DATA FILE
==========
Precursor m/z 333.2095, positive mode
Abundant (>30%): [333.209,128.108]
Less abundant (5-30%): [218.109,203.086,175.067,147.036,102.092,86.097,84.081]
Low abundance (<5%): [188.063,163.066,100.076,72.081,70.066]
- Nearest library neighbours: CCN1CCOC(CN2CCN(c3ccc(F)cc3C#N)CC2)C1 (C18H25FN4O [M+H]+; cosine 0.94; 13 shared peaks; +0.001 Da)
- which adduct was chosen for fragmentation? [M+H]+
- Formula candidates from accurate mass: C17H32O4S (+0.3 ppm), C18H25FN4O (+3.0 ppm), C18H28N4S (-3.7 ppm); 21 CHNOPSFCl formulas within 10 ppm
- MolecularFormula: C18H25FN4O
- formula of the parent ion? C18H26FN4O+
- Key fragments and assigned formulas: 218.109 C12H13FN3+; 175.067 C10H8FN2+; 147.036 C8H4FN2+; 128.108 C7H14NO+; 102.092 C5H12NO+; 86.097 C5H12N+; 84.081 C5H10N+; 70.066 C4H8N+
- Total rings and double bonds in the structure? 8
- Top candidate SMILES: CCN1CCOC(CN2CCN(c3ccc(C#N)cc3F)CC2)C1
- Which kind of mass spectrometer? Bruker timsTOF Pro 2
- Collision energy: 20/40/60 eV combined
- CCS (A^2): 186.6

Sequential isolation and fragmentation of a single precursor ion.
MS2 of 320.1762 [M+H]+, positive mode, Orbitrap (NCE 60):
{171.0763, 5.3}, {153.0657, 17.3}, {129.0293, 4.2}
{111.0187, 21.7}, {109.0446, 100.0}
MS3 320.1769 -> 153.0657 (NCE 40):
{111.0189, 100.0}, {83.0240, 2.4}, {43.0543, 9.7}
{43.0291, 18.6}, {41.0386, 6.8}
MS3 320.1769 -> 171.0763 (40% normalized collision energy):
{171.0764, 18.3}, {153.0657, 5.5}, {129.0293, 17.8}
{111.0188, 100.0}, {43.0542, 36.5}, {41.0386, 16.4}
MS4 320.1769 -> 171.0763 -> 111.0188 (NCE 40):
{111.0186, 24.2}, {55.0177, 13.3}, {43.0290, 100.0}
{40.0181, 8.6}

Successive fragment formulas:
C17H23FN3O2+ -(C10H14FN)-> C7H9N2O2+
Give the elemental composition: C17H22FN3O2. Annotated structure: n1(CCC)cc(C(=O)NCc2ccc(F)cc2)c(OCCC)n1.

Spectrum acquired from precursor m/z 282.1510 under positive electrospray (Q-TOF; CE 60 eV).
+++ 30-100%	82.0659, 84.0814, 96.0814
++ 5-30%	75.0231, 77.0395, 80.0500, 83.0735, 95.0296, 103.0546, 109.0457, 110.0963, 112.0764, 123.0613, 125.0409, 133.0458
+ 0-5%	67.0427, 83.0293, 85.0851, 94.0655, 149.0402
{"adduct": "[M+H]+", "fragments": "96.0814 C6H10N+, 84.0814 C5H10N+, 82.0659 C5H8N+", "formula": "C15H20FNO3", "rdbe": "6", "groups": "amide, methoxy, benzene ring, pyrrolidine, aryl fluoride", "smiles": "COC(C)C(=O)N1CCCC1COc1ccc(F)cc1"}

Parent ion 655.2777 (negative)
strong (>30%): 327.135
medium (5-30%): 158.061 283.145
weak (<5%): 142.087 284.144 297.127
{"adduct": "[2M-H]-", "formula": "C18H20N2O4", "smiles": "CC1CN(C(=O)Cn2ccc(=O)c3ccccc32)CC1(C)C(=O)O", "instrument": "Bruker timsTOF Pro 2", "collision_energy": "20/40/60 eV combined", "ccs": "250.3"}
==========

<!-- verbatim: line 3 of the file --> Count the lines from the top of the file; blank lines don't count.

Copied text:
Less abundant (5-30%): [218.109,203.086,175.067,147.036,102.092,86.097,84.081]